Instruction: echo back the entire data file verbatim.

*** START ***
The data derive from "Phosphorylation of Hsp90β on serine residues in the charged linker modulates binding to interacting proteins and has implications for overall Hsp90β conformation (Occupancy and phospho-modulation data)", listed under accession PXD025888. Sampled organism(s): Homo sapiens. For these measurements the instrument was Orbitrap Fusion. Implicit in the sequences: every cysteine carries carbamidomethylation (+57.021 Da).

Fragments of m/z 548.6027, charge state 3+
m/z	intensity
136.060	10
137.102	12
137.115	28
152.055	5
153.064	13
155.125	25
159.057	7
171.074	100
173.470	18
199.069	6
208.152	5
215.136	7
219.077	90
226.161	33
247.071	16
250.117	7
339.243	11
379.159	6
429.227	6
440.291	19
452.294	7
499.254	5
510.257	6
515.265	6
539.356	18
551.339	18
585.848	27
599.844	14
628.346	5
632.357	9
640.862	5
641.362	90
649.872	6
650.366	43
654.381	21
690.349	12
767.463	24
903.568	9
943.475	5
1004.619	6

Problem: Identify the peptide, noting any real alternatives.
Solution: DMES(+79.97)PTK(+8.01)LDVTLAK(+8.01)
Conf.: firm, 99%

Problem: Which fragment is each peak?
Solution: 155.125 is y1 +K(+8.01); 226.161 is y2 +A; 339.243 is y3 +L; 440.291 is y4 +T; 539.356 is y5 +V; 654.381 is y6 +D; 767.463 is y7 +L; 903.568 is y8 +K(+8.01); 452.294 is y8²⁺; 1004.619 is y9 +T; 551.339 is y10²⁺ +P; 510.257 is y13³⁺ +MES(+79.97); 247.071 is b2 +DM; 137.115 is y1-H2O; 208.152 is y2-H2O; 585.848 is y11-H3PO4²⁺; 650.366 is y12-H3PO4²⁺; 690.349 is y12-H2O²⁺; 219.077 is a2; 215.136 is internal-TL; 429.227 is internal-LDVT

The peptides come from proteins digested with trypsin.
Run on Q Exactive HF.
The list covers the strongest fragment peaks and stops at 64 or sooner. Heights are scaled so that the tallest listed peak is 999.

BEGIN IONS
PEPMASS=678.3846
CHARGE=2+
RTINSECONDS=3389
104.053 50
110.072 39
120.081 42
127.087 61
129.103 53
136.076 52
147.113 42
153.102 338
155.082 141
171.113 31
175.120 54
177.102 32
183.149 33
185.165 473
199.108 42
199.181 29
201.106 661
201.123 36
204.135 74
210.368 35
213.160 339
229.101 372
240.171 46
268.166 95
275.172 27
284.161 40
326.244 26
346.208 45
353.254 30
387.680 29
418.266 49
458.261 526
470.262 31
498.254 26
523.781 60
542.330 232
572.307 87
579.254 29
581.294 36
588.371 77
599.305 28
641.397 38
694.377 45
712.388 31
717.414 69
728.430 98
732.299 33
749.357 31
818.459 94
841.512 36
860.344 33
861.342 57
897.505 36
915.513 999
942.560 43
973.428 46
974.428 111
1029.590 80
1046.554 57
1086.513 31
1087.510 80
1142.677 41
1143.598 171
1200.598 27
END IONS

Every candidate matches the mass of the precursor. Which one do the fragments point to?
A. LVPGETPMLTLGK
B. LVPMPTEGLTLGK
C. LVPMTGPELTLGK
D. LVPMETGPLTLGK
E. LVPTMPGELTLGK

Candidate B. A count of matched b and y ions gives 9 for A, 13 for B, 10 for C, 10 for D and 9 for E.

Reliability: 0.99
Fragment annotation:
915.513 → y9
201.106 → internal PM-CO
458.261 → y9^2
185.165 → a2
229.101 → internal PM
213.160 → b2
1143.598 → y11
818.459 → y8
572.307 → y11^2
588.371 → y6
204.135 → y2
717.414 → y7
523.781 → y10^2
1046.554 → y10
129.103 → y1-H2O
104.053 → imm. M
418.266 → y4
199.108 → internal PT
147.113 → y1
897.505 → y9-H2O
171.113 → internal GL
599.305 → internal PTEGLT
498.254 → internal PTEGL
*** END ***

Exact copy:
The data derive from "Phosphorylation of Hsp90β on serine residues in the charged linker modulates binding to interacting proteins and has implications for overall Hsp90β conformation (Occupancy and phospho-modulation data)", listed under accession PXD025888. Sampled organism(s): Homo sapiens. For these measurements the instrument was Orbitrap Fusion. Implicit in the sequences: every cysteine carries carbamidomethylation (+57.021 Da).

Fragments of m/z 548.6027, charge state 3+
m/z	intensity
136.060	10
137.102	12
137.115	28
152.055	5
153.064	13
155.125	25
159.057	7
171.074	100
173.470	18
199.069	6
208.152	5
215.136	7
219.077	90
226.161	33
247.071	16
250.117	7
339.243	11
379.159	6
429.227	6
440.291	19
452.294	7
499.254	5
510.257	6
515.265	6
539.356	18
551.339	18
585.848	27
599.844	14
628.346	5
632.357	9
640.862	5
641.362	90
649.872	6
650.366	43
654.381	21
690.349	12
767.463	24
903.568	9
943.475	5
1004.619	6

Problem: Identify the peptide, noting any real alternatives.
Solution: DMES(+79.97)PTK(+8.01)LDVTLAK(+8.01)
Conf.: firm, 99%

Problem: Which fragment is each peak?
Solution: 155.125 is y1 +K(+8.01); 226.161 is y2 +A; 339.243 is y3 +L; 440.291 is y4 +T; 539.356 is y5 +V; 654.381 is y6 +D; 767.463 is y7 +L; 903.568 is y8 +K(+8.01); 452.294 is y8²⁺; 1004.619 is y9 +T; 551.339 is y10²⁺ +P; 510.257 is y13³⁺ +MES(+79.97); 247.071 is b2 +DM; 137.115 is y1-H2O; 208.152 is y2-H2O; 585.848 is y11-H3PO4²⁺; 650.366 is y12-H3PO4²⁺; 690.349 is y12-H2O²⁺; 219.077 is a2; 215.136 is internal-TL; 429.227 is internal-LDVT

The peptides come from proteins digested with trypsin.
Run on Q Exactive HF.
The list covers the strongest fragment peaks and stops at 64 or sooner. Heights are scaled so that the tallest listed peak is 999.

BEGIN IONS
PEPMASS=678.3846
CHARGE=2+
RTINSECONDS=3389
104.053 50
110.072 39
120.081 42
127.087 61
129.103 53
136.076 52
147.113 42
153.102 338
155.082 141
171.113 31
175.120 54
177.102 32
183.149 33
185.165 473
199.108 42
199.181 29
201.106 661
201.123 36
204.135 74
210.368 35
213.160 339
229.101 372
240.171 46
268.166 95
275.172 27
284.161 40
326.244 26
346.208 45
353.254 30
387.680 29
418.266 49
458.261 526
470.262 31
498.254 26
523.781 60
542.330 232
572.307 87
579.254 29
581.294 36
588.371 77
599.305 28
641.397 38
694.377 45
712.388 31
717.414 69
728.430 98
732.299 33
749.357 31
818.459 94
841.512 36
860.344 33
861.342 57
897.505 36
915.513 999
942.560 43
973.428 46
974.428 111
1029.590 80
1046.554 57
1086.513 31
1087.510 80
1142.677 41
1143.598 171
1200.598 27
END IONS

Every candidate matches the mass of the precursor. Which one do the fragments point to?
A. LVPGETPMLTLGK
B. LVPMPTEGLTLGK
C. LVPMTGPELTLGK
D. LVPMETGPLTLGK
E. LVPTMPGELTLGK

Candidate B. A count of matched b and y ions gives 9 for A, 13 for B, 10 for C, 10 for D and 9 for E.

Reliability: 0.99
Fragment annotation:
915.513 → y9
201.106 → internal PM-CO
458.261 → y9^2
185.165 → a2
229.101 → internal PM
213.160 → b2
1143.598 → y11
818.459 → y8
572.307 → y11^2
588.371 → y6
204.135 → y2
717.414 → y7
523.781 → y10^2
1046.554 → y10
129.103 → y1-H2O
104.053 → imm. M
418.266 → y4
199.108 → internal PT
147.113 → y1
897.505 → y9-H2O
171.113 → internal GL
599.305 → internal PTEGLT
498.254 → internal PTEGL